OK, blah blah blah... what is my ultimate point? That Eckankar is not and cannot be held responsible for a spiritual attack by negative entities upon one of its members. If it were simply the case that the realisation of plagiarism sparked a "psychological breakdown" which led to some sort of "psychosis" as understood psychiatrically, then, sure, we could hold Eckankar responsible, given that it is the source of the plagiarism and the deceptiveness with which that plagiarism is hidden and denied. The only way the case in question could, though, in my view, imply Eckankar's culpability is if realisation of plagiarism caused a weakening in the mental layer of Quoc's being, which, given that all layers affect all other layers, opened him up to attack on the astral/etheric/spiritual layers. But still, Eckankar would not be responsible for the attack itself, merely for leaving Quoc susceptible to it.

    Nevertheless, I fully accept your point that in his time of greatest need, Eckankar was unresponsive to him. Whether there was anything substantive that the leadership could have done, at the least it could have been expected to have communicated lovingly and caringly with him, or at the VERY least to have acknowledged his plight. That it did not do even this is a sorry indictment, however, that this dereliction makes Eckankar "dangerous" is a questionable proposition.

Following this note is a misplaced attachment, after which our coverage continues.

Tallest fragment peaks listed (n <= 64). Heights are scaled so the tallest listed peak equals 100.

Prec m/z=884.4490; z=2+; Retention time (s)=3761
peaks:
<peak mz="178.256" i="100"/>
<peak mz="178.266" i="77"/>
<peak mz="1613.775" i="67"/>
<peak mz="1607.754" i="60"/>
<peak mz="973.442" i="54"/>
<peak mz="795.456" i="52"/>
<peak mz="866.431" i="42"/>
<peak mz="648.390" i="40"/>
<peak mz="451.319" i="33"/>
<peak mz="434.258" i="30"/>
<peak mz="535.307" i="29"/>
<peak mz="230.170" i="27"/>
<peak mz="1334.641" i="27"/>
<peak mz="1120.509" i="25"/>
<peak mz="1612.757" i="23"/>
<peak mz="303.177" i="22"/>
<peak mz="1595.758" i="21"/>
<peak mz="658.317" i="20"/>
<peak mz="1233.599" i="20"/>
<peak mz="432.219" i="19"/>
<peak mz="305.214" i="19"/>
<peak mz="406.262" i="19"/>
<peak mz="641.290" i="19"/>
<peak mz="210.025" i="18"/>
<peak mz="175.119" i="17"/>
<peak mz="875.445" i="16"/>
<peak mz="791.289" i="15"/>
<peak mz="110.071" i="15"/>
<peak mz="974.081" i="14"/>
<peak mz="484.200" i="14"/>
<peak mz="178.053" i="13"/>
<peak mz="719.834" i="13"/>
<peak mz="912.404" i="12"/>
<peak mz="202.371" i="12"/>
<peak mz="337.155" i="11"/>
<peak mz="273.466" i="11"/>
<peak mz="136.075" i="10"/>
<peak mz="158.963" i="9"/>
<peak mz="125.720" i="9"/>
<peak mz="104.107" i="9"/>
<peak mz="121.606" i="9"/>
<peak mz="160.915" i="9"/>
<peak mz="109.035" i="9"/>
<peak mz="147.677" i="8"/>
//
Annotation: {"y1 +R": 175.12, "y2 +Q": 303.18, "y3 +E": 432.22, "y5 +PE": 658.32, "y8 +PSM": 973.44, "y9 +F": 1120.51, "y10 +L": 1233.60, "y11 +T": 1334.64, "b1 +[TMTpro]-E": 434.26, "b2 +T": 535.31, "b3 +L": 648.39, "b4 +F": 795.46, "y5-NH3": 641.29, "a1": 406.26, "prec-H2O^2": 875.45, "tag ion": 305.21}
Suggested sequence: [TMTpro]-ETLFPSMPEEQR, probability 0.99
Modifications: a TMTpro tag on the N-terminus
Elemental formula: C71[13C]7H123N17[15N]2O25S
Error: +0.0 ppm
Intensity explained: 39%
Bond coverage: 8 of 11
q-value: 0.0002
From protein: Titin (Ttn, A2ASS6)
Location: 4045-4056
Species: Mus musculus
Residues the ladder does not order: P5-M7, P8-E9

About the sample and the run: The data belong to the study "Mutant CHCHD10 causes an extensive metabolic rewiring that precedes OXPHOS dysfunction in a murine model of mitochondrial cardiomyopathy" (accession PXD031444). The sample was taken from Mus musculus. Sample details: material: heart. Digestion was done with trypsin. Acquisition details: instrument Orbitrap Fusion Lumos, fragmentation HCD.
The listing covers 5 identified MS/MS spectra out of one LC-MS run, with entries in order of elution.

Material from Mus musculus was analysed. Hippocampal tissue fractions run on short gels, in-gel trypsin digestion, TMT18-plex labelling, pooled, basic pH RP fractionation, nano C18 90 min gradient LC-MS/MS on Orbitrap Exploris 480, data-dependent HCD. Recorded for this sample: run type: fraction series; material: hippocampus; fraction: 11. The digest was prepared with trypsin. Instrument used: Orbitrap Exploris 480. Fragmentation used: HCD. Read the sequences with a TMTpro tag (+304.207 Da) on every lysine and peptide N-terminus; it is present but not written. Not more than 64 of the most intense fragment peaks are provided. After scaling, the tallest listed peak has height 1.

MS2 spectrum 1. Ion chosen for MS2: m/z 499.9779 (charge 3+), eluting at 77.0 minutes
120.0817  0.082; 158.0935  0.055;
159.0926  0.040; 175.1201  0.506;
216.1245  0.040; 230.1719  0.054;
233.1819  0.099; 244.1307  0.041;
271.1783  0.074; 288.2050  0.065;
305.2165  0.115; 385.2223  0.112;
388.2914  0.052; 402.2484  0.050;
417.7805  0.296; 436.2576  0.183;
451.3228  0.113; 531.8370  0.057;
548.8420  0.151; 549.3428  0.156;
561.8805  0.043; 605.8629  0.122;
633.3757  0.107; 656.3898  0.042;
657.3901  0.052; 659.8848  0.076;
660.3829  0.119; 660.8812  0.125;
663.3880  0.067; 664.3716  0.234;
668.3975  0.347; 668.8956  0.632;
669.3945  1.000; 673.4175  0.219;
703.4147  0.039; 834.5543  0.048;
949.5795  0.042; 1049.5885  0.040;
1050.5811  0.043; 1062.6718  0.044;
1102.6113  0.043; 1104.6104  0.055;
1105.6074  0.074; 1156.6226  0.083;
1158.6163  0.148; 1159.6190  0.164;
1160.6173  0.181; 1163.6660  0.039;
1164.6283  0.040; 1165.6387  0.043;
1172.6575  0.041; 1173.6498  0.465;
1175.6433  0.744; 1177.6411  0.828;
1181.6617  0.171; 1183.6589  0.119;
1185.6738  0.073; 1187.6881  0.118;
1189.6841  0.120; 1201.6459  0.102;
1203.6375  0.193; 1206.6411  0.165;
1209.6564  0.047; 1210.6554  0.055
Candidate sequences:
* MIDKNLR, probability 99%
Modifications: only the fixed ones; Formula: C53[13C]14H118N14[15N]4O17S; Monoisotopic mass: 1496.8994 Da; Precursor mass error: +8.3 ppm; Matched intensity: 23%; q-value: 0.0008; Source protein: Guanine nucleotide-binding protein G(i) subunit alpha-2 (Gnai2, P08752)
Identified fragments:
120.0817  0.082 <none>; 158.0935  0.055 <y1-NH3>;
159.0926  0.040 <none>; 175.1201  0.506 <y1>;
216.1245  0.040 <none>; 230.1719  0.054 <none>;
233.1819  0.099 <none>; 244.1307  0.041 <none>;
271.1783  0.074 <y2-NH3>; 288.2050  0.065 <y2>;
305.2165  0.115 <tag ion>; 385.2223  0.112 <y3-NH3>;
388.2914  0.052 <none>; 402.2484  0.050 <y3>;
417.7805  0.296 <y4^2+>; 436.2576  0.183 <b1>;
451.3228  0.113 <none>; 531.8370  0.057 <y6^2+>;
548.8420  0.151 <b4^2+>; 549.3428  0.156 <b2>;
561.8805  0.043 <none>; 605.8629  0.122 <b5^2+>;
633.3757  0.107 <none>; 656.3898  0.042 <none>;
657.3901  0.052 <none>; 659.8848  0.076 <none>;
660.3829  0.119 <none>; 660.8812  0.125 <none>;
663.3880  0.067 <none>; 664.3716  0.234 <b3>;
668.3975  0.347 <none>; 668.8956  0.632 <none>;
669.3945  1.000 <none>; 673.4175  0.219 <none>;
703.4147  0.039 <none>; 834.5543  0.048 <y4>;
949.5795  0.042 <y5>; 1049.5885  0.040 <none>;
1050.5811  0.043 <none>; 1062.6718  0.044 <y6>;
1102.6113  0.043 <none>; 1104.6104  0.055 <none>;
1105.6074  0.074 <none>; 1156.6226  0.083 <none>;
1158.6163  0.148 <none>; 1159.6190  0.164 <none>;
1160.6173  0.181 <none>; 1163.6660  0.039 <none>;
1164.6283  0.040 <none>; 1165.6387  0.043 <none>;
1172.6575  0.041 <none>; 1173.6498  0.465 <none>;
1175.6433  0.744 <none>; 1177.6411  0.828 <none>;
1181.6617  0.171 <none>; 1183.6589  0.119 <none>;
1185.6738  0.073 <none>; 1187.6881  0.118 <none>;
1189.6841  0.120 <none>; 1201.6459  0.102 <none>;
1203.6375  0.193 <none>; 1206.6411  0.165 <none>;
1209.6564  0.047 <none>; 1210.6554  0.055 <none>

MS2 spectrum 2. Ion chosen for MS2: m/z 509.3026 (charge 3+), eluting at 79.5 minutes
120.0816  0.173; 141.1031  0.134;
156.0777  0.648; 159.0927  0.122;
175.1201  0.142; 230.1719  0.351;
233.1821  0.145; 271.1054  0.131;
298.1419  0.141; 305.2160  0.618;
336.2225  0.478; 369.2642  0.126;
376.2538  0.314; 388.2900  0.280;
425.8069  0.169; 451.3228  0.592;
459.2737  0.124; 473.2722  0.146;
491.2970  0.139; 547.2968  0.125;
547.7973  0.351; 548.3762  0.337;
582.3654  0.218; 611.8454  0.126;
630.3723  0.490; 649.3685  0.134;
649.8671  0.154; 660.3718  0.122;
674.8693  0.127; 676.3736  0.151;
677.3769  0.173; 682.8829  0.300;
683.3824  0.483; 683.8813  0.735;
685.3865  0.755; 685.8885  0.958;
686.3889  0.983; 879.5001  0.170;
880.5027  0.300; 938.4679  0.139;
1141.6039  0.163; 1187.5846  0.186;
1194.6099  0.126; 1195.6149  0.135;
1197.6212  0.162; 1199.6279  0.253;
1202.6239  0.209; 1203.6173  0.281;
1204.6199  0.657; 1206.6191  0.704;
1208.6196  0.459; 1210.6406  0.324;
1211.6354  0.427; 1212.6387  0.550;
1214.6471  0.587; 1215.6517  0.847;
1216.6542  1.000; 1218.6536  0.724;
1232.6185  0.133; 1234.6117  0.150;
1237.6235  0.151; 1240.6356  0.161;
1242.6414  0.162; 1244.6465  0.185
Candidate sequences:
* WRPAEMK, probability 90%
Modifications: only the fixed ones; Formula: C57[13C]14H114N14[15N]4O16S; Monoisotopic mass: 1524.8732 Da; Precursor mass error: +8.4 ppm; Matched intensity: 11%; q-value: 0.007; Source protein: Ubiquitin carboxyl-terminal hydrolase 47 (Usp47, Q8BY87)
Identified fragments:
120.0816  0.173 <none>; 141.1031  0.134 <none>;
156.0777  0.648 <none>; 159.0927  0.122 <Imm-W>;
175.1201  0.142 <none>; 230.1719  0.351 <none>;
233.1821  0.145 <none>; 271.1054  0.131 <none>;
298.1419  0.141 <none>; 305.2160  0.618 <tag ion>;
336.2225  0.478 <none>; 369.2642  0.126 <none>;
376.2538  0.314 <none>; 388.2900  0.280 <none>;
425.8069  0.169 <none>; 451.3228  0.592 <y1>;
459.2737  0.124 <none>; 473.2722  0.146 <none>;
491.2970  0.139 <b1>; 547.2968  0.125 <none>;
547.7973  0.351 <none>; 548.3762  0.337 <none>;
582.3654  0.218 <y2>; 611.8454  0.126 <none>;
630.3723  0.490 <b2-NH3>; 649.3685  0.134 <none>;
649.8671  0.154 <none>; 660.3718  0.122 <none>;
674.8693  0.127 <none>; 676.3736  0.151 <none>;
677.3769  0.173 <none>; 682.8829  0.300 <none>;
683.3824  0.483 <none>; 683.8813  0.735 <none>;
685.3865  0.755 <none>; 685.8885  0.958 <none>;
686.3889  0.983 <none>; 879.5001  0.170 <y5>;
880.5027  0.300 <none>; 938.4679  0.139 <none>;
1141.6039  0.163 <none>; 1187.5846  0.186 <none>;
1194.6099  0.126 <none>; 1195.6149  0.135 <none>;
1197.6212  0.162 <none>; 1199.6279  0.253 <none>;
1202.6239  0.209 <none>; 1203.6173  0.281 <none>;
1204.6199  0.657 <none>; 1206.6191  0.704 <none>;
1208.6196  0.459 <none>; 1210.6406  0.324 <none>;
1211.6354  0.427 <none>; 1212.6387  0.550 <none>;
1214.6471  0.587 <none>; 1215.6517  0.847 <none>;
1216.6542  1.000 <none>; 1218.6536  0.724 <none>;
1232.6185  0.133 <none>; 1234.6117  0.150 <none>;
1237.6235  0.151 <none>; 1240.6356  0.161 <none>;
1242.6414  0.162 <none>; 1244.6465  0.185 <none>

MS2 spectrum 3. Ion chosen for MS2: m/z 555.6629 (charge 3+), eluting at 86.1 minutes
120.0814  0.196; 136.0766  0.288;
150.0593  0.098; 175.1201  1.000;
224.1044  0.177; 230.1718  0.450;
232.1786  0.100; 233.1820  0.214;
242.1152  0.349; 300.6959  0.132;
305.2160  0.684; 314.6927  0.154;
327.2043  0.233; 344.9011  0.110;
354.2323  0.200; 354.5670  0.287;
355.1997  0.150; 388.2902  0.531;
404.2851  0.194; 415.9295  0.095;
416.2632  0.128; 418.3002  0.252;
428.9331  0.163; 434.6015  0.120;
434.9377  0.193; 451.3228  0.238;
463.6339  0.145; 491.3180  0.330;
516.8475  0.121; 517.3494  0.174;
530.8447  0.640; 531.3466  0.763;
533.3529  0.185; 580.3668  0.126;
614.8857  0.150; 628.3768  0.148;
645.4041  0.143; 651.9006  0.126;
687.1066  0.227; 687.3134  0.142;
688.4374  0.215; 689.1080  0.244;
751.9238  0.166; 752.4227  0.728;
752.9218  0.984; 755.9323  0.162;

Finally, a general comment on this thread: this has been such an enlightening and fascinating back-and-forth, and I am sympathetic to both sides - both in the interview and in the thread. I am wary of committing to a view, so I'll just say that I see it as beneficial for this debate to be occurring, particularly given that at least one member of the IANDS leadership team is involved in it, and that both sides have made good points and acquitted themselves respectably and respectfully. If there is one take-away for me, it is that IANDS needs to deliberately and carefully delineate its own position from those positions of its members, and to make it clear that just because a person may be a board or staff member, his/her religious or other personal views should not be taken to be those of IANDS, and, even further, to make this specifically clear in individual cases such as that of Anne Archer Butler, particularly when s/he is making presentations or publishing as an IANDS member: that at the very least, his/her presentation/publication, when advocating religious doctrine, be prefaced with a disclaimer that IANDS does not endorse the religious content of the talk, potentially even listing the specific disclaimed doctrines, and also potentially (but this is more controversial) that his/her presentation/publication be scrubbed of all such religious doctrines in the first place, avoiding the need for a disclaimer.

    OK, I'll leave it there. That's a long enough post by far! Thanks for sticking with me.